Process heat for farm applications

A combined heat and power system using Bowman exhaust gas heat exchangers has halved fuel consumption and emissions on a Finnish farm, writes Phil Allman

Grain drying is an essential part of the grain production process in Nordic countries

Credit: EJ Bowman Ltd

Grain drying is one of the biggest energy consumption and cost factors in agriculture. Drying has been developed in many ways and there are several energy sources available for heating. However, the heat energy input is rarely recovered for re-circulation and so this highly valuable resource is lost to the atmosphere.

Now a new system designed by Calefa of Finland, using heat pump technology linked to a Bowman exhaust gas heat exchanger, can reduce the energy cost and fuel consumption of the dryer by as much as 50% with a relatively short investment payback period.

In its first year of operation at one Finnish farm, the system has cut fuel oil consumption by half – saving around 18,000 litres of fuel and halving the farm’s CO2 emissions.

Costs

Grain drying is an essential part of the grain production process in Nordic countries such as Finland. After harvesting, the grain has to be dried to reduce its moisture content from around 25% to 12%-14% so that it can be stored and preserved.

Traditionally, the process is carried out in large grain dryers, where hot air is blown through the grain, usually provided via an oil or gas burner. However, the energy costs involved are significant and directly impact on food production costs.

During the traditional drying process, warm air, which has passed through the grain, is exhausted outside to atmosphere, in a ‘total loss’ cycle. Typically this exhaust air still has a temperature of 35oC, plus 90%-100% -> 50%-70% humidity, so a valuable energy source is lost.

It takes up to 24 hours to achieve the required moisture level for a 30-tonne batch of grain, so a farm’s typical drying season can last for up to two months, consuming between 25,000 and 40,000 litres of fuel oil during that time.

Huge savings

The new combined heat and power (CHP) system has been successfully installed by Calefa in Iitti, Southern Finland, at a well-established arable farm. It is the first time this kind of installation has been undertaken in Finland, and possibly the first of its type in the world.

The process works by recovering a significant proportion of the warm exhaust air from the farm’s grain dryer that is traditionally released to atmosphere.

Recovered energy is heated back to 65oC in the Bowman heat exchanger

Any contaminants and grain debris are removed from the air prior to it being re-circulated and the ‘cleaned’ air is then transferred through a heat pump and then to a Bowman exhaust gas heat exchanger, where it is heated back up to 65oC.

Efficiency

The CHP system has been set up to recover heat energy from half of the exhaust air that would normally be expelled to atmosphere. The ‘closed loop’ heat recovery system dramatically reduces the amount of energy required and the emissions produced.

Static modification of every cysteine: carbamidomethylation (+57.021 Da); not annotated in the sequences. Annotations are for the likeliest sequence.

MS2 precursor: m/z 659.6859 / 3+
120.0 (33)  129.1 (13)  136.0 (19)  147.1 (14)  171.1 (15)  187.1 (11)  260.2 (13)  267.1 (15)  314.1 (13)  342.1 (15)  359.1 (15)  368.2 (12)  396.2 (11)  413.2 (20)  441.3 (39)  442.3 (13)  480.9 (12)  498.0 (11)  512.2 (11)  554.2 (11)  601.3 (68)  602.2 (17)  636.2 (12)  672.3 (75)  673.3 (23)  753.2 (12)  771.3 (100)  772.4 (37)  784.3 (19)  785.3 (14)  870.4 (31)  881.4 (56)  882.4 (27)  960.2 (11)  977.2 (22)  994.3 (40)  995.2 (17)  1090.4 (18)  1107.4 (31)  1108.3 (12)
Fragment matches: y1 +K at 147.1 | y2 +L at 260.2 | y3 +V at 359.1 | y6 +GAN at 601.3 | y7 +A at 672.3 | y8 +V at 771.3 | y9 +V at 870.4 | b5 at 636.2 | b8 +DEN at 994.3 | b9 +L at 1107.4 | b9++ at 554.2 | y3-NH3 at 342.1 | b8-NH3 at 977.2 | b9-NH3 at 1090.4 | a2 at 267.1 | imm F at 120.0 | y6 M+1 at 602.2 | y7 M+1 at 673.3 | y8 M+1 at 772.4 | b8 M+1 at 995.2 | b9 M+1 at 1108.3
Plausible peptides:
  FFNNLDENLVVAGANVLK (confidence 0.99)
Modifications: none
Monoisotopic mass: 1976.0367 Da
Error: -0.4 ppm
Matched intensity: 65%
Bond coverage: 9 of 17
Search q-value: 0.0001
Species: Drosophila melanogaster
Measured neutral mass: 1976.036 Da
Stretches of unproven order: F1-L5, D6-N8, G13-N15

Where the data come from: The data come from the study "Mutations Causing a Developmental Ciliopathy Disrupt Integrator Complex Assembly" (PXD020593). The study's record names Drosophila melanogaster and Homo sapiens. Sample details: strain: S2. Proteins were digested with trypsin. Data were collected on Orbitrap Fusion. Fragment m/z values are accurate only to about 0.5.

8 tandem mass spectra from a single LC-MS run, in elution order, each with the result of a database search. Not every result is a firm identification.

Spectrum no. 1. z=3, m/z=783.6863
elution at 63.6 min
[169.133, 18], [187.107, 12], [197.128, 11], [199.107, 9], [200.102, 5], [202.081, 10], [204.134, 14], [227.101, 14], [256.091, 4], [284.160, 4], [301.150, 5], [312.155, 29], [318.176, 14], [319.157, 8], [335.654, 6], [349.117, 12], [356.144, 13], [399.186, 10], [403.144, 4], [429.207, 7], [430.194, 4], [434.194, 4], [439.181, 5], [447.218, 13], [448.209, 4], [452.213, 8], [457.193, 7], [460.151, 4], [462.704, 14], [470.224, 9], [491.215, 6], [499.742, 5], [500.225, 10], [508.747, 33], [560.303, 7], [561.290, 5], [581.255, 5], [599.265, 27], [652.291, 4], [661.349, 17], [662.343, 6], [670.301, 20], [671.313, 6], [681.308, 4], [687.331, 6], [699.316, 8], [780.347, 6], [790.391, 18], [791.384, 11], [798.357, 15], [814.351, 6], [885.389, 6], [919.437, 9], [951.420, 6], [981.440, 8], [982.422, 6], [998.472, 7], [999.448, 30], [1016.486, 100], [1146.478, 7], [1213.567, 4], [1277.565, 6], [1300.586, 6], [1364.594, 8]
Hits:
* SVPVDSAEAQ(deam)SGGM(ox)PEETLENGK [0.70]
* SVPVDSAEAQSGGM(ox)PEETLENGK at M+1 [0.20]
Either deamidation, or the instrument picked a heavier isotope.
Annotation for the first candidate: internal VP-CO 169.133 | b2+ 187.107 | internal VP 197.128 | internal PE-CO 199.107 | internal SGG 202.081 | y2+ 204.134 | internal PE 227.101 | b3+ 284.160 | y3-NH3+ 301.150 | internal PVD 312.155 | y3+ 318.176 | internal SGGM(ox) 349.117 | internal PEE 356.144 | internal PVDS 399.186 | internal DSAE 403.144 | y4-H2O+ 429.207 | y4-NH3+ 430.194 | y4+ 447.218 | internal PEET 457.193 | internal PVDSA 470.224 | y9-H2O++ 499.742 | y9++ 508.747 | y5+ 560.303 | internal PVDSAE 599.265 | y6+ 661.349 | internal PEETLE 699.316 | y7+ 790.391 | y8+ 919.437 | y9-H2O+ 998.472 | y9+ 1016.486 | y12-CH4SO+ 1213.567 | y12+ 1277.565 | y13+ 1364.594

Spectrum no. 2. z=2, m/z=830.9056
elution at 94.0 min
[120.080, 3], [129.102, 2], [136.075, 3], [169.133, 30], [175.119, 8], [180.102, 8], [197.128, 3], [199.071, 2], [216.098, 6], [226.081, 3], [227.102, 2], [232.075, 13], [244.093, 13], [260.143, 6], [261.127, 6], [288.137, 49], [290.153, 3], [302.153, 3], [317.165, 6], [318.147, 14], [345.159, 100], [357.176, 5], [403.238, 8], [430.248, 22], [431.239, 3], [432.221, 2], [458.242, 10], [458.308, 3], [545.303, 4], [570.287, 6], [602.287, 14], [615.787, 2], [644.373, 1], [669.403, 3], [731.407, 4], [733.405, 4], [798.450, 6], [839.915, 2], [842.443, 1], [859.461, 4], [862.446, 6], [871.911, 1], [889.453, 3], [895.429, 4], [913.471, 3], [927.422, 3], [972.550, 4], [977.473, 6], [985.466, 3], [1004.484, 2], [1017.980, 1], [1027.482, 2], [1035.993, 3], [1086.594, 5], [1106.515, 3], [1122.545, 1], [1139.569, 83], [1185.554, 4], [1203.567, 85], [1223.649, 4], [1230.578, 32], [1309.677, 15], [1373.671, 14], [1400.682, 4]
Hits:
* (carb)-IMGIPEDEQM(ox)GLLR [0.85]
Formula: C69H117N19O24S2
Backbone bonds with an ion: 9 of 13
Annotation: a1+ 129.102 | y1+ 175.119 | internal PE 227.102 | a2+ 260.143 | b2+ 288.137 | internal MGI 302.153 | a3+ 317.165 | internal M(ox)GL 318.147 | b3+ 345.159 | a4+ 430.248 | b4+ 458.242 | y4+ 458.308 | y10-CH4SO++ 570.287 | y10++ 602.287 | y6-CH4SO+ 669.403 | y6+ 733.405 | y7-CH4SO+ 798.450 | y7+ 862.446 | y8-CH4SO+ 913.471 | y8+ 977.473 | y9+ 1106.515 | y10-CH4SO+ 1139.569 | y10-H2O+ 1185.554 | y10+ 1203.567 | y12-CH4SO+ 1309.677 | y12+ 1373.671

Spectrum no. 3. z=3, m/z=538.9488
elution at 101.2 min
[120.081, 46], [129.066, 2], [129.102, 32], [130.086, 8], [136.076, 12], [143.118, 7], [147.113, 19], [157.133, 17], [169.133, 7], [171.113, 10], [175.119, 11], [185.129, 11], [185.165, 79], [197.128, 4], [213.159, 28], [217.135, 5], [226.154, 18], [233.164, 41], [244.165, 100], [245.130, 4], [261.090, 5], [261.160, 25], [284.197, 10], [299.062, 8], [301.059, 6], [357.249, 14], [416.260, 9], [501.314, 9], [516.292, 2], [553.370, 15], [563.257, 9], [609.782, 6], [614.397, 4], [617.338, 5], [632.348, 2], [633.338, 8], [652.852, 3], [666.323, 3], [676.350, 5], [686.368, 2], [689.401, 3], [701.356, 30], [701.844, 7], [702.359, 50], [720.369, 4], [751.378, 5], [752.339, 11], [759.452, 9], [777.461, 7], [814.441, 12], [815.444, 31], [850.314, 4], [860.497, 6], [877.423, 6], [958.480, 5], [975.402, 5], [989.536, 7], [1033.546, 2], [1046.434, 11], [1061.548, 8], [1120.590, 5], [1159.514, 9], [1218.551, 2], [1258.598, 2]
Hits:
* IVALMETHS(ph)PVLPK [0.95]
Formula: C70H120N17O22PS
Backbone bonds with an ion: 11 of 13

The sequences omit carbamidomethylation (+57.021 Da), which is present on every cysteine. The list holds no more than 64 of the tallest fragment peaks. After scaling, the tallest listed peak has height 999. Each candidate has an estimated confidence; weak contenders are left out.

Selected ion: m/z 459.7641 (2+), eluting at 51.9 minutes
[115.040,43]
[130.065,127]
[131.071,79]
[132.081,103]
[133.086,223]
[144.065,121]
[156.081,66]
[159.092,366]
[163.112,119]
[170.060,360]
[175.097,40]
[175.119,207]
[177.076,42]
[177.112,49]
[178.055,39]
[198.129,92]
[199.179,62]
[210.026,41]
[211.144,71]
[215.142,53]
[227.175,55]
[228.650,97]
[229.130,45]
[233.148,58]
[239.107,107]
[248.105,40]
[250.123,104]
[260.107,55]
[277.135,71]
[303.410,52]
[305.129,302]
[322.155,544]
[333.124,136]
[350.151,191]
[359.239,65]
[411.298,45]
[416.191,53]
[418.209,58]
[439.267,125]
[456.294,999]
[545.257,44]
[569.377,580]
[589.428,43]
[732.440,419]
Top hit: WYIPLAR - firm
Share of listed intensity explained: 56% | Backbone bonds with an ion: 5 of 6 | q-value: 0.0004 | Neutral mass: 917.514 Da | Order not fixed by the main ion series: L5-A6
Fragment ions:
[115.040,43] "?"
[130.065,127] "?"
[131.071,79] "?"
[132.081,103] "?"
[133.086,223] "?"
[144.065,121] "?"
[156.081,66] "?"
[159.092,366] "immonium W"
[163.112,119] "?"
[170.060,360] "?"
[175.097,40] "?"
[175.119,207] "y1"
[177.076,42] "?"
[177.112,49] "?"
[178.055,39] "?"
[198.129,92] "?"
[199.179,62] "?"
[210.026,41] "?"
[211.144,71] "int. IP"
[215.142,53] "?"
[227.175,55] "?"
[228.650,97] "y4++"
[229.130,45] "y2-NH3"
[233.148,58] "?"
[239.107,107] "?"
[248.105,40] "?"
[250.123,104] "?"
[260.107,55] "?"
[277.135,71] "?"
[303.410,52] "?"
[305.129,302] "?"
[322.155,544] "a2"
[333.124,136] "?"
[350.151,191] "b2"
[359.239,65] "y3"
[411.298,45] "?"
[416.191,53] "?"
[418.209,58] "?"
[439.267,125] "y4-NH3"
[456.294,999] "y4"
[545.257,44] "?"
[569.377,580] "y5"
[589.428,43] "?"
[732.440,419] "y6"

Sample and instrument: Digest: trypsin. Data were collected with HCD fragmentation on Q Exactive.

Grain drying from diesel-powered air source heat pump

Retrofit

The system is designed to operate with outside air temperatures between -50oC to +30oC. which are typical outside air temperatures during the Nordic drying season. It can be retrofitted very easily to existing grain drying systems as well as being supplied as part of new installations.

As an additional bonus, the diesel engine is fitted with a generator with a shaft power of 55 kW – enabling it to provide power to the pumps and other actuators of the heat recovery system.

‘Bowman exhaust gas heat exchangers were chosen for the system because of their outstanding thermal transfer efficiency and reliability. The heat recovery system that Calefa has developed delivers huge savings both in terms of fuel costs and CO2 emissions, for what has historically been an extremely energy intensive process,’ says Tony Carter of E J Bowman.

How it works

1. A closing damper channels warm exhaust air from the drier to an inside duct;

2. Warm air is blown into a cyclone at high speed;

3. The warmed air is cleaned of debris in the cyclone;

4. Heat from the warmed air is transferred to a water-glycol mixture and piped to the heat pump container;

5. The transferable heat pump container houses the diesel engine, compressor and a generator;

6. The diesel powered heat pump increases the temperature of the water/glycol mixture from around 350oC to around 650oC using heat recovered from the diesel engine via the Bowman EGHE;

7. The water/glycol mixture is then transferred to a pre-heating coil and from there to the dryer inlet air stream.


Phil Allman is Marketing Manager at E J Bowman Ltd www.ejbowman.co.uk This article is available on-line. Please visit www.decentralized-energy.com

No posts to display